Toxic Effects

Accessibility in civic tech; giant online partisan news ecosystem takes over Facebook; and more.


  • Life inside Facebookistan: A massive new analysis by BuzzFeed’s Craig Silverman, Jane Lytvynenko, Lam Thur Vo and Jeremy Singer-Vine describes the rise of “a new, huge online partisan news ecosystem that is taking over people’s timelines and creating alternate universes in which your side is always right and the other side is always wrong….Measured in Facebook engagement, website traffic, and the sheer number of outlets, partisan news is in the midst of a new golden age in the United States….These newer partisan sites and pages, which are the main focus of this report, feed partisan fear and anger and richly reward that partisan fear and anger in the form of Facebook engagement and ad revenue.”

  • The Facebook pages of Occupy Democrats and Fox News consistently outperform CNN, The New York Times and the Washington Post, BuzzFeed reports. In March of 2017, Occupy Democrats hit 36.7 million total engagements with content on its page; Fox News hit 28.3 million. The content on some sites is of good quality, but many exist primarily because the ad revenue is so lucrative. “One liberal publisher with at least two websites said she grosses between $30,000 and $50,000 per month in revenue based on pageviews of between 3 million and 5 million.”

  • Facebook CEO Mark Zuckerberg announced the launch of the “Watch tab”—a way to discover shows your friends are watching, “chat and connect with people during an episode, and join groups with people who like the same shows afterwards to build community.” In February, Zuckerberg announced that his giant company’s purpose was no longer connecting the world, but “building global community.” Watch is the first product launched since that announcement. The idea that “community” is something that forms around things that we watch, rather than things that we do together, should be deeply disturbing—assuming you are a person who still knows what a real community is and does.

  • Life inside Trump’s Twitter: Stack Overflow data scientist David Robinson has updated his study of President Trump’s tweets, using a much richer dataset. Trump doesn’t use his Android phone any more, but textual analysis allows Robinson to identify with a lot of confidence which ones are being written by him vs staff. He writes, “Trump almost never uses hashtags, pictures or links in his tweets. Thus, the percentage of tweets containing one of those features is a proxy for how much others are tweeting for him.” Trump tweets containing the words “fake” and “russian” are most likely to be retweeted, he reports.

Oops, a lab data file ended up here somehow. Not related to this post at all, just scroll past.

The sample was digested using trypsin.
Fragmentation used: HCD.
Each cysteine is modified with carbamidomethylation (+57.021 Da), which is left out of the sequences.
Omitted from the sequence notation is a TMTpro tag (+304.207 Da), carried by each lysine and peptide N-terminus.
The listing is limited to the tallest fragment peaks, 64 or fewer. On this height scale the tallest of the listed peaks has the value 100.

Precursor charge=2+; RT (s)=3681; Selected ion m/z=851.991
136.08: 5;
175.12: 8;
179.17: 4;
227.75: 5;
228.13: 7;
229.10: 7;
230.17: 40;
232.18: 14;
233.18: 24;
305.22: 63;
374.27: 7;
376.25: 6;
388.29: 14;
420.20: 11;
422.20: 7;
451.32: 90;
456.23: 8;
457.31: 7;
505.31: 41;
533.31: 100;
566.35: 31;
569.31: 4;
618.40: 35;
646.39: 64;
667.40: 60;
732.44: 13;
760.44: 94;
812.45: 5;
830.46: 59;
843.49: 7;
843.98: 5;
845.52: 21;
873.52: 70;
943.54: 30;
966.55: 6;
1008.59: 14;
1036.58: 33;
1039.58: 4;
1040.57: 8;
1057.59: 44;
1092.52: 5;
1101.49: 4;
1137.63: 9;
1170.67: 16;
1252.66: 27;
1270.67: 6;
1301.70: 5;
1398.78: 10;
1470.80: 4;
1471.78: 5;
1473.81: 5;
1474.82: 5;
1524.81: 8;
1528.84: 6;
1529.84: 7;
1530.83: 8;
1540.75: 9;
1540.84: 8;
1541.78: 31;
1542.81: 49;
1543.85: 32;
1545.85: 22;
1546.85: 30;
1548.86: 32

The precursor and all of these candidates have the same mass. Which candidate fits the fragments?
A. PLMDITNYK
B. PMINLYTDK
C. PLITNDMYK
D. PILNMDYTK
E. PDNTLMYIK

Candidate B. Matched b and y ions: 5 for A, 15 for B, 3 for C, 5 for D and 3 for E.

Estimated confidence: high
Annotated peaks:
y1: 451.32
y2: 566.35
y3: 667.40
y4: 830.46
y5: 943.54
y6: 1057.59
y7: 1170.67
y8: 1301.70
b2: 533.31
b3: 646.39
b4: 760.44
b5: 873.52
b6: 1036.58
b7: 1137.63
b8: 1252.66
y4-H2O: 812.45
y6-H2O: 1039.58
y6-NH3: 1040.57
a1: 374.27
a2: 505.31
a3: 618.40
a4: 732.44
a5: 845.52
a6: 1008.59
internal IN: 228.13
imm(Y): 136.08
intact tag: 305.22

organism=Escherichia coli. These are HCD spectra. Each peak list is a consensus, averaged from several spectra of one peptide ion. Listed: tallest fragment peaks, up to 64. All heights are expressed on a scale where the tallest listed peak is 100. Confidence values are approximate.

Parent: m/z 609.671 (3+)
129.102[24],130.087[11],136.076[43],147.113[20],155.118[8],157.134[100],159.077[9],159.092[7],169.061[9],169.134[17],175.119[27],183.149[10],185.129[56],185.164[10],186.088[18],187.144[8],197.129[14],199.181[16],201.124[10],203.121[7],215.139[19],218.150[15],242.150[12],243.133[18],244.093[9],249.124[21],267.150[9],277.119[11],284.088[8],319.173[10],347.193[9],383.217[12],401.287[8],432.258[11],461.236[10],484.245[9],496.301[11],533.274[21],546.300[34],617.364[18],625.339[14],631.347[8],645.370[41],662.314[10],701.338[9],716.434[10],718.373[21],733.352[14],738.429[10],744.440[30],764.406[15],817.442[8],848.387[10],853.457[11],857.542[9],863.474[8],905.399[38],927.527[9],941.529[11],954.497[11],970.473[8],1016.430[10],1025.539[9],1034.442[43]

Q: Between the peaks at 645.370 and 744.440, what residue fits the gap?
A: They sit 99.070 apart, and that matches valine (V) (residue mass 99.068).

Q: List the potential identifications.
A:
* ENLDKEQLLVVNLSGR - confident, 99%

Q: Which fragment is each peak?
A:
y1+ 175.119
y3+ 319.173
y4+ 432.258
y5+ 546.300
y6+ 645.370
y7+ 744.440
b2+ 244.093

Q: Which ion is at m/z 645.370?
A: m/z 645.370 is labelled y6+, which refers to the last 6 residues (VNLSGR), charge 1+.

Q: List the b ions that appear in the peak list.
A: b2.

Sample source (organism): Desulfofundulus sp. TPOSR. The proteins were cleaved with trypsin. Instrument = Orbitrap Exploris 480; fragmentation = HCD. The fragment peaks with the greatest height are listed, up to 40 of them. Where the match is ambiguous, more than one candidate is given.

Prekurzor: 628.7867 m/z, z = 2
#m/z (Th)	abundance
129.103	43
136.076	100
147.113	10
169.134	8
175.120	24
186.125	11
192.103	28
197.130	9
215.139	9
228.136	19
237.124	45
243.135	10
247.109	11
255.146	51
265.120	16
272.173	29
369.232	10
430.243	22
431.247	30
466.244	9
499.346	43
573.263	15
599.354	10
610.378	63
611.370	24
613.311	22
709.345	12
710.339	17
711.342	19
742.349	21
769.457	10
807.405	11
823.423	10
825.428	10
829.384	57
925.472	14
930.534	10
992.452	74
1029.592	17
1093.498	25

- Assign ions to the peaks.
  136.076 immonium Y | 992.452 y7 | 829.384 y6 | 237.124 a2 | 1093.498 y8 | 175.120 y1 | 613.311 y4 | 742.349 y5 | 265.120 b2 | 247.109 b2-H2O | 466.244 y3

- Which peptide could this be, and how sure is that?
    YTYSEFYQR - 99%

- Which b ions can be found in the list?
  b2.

• Related: DidTrumpTweetIt.com, which uses Robinson’s data and machine learning to analyze current Trump tweets.

  • White House chief of staff John Kelly is facing resistance from the Little Twitler, who doesn’t want to give up the freedom to tweet whatever he feels like without Kelly’s supervision, Sarah Westwood reports for The Washington Examiner. The president “was pissed when he read Kelly wanted to control his Twitter feed,” a source told her.

  • Vox populi: Only 24% of Americans say they trust all or most of what they hear from the White House, a CNN poll has found, which media correspondent Brian Stelter says is a “sign of the national news media’s strength.”

  • On the other hand, half of all self-identified Republicans say that they would support postponing the 2020 election until the “problem” of voter fraud is solved, according to a new Washington Post poll. “A substantial number of Republicans are amenable to violations of democratic norms that are more flagrant than what is typically proposed (or studied),” write Ariel Malka and Yphtach Lelkes. (It should be noted that as Trump’s overall support declines, the number of people identifying as Republicans may be shrinking, with those remaining more likely to be hardline supporters.)

  • Lies, damn lies, and statistics: And now, in a new report by Caroline Jack of Data & Society called “Lexicon of Lies,” a very discerning guide to all the different kinds of problematic information we have to deal with, from fake news and propaganda to disinformation, misinformation, PR, gaslighting, and xuanchuan (the Chinese term for misdirection).

  • Machine is learning? Perspective, a new tool from the folks at Jigsaw, aims to use AI to help evaluate whether online comments may be perceived as “toxic” to a discussion and thus “help improve conversations online.” As Jillian York of EFF demonstrates, the tool needs a lot of work: “women are not as smart as men” was scored as 4% likely to be toxic; the word “vagina” was scored as 100% likely to be toxic.

  • This is civic tech: Our Shorenstein Fellow Angel Quicksey offers a detailed look at the issue of accessibility in civic tech and government digital services, and a guide to essential steps developers should take to address the problem.

  • A new Civic Innovation Lab has launched in Abuja, Nigeria.

  • Despite being under threat of a chilling lawsuit, or perhaps because of that reason, the news site TechDirt is expanding its free speech reporting, writes founder Mike Masnick, in partnership with the Freedom of the Press Foundation and several other groups, including Automattic, the Charles Koch Foundation, Craig Newmark’s CraigConnects and Union Square Ventures. 

  • Watch: The annual Netroots Nation conference is getting underway today in Atlanta and you can watch the keynotes here, schedule here.

  • Your moment of zen: “Humans’ underrepresentation in tech is not due to discrimination,” writes a manufacturing robot named Claw 2 at Google Factory C4.7, in a memo unearthed by Ben Kronengold and published my McSweeney’s. “Rather, it is due to biological differences. Specifically, humans have a biology.”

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